Date of Degree


Document Type


Degree Name



Computer Science


Susan L. Epstein

Committee Members

Ioannis Stamos

Michael I. Mandel

Gregory Stein

Subject Categories

Artificial Intelligence and Robotics


autonomous robot navigation, hierarchical reasoning, cognitive spatial model, natural language explanation, exploration


Autonomous indoor navigation is an important task for mobile robots deployed without a map in real-world environments, such as museums or offices. While it travels, an autonomous robot navigator must contend with lack of prior knowledge, sensor noise, actuator error, and inquisitive people. This dissertation addresses these challenges with a cognitively-based hierarchical reasoning architecture that incorporates learning, exploration, reactivity, planning, heuristics, and explanations. Evaluation by simulation in large, complex, indoor environments shows that a robot controller can successfully navigate without a detailed map of every obstruction's location when it performs limited initial global exploration and plans in its learned spatial model.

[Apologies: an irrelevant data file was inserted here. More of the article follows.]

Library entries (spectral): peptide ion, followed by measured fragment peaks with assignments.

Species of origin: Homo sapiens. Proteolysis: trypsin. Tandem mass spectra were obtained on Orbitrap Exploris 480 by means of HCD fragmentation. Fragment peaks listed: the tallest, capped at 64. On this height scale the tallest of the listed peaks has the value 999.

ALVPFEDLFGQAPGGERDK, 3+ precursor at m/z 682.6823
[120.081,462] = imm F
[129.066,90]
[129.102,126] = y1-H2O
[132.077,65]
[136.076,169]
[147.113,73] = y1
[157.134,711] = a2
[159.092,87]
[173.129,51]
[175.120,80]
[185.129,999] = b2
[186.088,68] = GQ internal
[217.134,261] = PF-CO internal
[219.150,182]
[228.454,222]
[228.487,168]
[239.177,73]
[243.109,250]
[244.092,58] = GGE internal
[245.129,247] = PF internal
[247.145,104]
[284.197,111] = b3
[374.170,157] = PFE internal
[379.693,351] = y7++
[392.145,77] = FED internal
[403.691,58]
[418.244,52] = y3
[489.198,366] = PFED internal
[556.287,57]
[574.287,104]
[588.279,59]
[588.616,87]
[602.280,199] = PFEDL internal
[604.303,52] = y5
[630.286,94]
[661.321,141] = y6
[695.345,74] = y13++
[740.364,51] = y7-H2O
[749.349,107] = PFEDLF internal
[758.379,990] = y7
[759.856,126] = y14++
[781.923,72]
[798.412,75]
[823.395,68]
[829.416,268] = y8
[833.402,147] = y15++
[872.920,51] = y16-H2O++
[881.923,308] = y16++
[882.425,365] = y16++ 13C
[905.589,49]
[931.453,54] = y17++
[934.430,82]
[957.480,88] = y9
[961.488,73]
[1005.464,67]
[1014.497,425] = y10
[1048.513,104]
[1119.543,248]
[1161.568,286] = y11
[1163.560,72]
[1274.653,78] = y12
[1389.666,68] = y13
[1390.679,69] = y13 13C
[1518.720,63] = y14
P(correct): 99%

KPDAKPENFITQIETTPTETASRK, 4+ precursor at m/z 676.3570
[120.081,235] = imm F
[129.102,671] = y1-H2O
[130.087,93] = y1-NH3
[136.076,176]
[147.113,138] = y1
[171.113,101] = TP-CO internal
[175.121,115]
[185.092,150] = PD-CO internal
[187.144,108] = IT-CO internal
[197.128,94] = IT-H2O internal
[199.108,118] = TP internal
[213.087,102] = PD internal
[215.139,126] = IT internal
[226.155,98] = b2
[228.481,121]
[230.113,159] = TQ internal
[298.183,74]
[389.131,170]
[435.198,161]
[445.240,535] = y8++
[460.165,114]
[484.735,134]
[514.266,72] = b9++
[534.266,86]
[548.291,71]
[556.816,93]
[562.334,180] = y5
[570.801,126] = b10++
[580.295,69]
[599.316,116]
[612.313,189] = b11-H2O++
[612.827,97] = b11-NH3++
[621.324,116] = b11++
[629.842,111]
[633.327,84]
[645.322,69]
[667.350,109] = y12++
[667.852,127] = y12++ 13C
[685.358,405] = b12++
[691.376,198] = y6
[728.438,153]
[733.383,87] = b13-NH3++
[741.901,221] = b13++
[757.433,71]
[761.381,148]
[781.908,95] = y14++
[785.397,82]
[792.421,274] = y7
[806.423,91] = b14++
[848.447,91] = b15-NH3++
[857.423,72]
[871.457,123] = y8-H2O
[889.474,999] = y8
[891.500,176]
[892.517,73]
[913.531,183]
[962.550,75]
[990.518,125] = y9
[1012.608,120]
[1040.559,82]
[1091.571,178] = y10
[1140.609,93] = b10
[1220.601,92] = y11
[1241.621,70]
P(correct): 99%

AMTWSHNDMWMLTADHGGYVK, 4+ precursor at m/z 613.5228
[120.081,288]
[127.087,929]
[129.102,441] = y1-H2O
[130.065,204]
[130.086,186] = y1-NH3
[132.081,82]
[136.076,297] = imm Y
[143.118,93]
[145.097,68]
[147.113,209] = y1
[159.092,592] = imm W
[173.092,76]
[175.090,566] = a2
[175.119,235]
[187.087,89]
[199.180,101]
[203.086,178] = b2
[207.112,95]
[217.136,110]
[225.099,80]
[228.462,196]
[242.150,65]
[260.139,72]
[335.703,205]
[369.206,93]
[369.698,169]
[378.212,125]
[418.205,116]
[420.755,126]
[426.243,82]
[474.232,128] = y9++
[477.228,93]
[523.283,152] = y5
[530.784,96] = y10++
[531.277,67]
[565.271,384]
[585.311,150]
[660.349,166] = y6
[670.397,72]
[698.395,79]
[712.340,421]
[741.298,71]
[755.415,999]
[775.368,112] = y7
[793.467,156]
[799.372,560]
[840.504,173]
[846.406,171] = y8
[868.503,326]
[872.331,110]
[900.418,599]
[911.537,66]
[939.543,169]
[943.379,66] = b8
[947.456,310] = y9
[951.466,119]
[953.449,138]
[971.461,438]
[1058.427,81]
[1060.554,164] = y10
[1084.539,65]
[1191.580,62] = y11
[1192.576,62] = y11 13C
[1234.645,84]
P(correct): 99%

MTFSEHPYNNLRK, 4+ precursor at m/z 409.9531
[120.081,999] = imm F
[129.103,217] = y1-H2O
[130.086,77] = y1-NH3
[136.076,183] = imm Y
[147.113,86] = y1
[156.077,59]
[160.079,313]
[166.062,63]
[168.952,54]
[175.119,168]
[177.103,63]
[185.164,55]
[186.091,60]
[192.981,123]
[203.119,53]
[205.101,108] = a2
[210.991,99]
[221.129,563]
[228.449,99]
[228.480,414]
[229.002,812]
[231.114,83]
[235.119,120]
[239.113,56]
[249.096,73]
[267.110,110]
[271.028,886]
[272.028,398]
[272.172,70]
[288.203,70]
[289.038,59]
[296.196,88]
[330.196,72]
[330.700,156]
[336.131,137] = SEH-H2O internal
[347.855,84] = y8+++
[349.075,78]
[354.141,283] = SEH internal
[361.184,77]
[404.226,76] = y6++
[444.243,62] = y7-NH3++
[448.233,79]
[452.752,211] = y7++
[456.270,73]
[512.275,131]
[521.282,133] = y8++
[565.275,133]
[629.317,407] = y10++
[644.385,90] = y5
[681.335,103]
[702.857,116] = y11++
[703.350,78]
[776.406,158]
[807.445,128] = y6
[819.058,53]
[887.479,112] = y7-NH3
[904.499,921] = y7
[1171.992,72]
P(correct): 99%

This dissertation makes multiple contributions. It introduces novel spatial representations of freespace that abstract noisy sensor data and facilitate flexible action selection. It presents new exploration algorithms that focus on initial global connectivity and opportunistic local discovery to forgo the need for mapping. It addresses failure to make progress with metareasoning that intervenes with appropriate reactive planners. It formulates a hierarchical planning approach in the learned freespace-based spatial model that allows the robot to take novel shortcuts and to delay action selection until execution time. Finally, it exploits the robot controller's cognitive basis to generate diverse, understandable natural language explanations of its behavior, confidence, and intentions. Together these contributions produce a robust, self-sufficient, human-friendly robot controller for autonomous indoor navigation.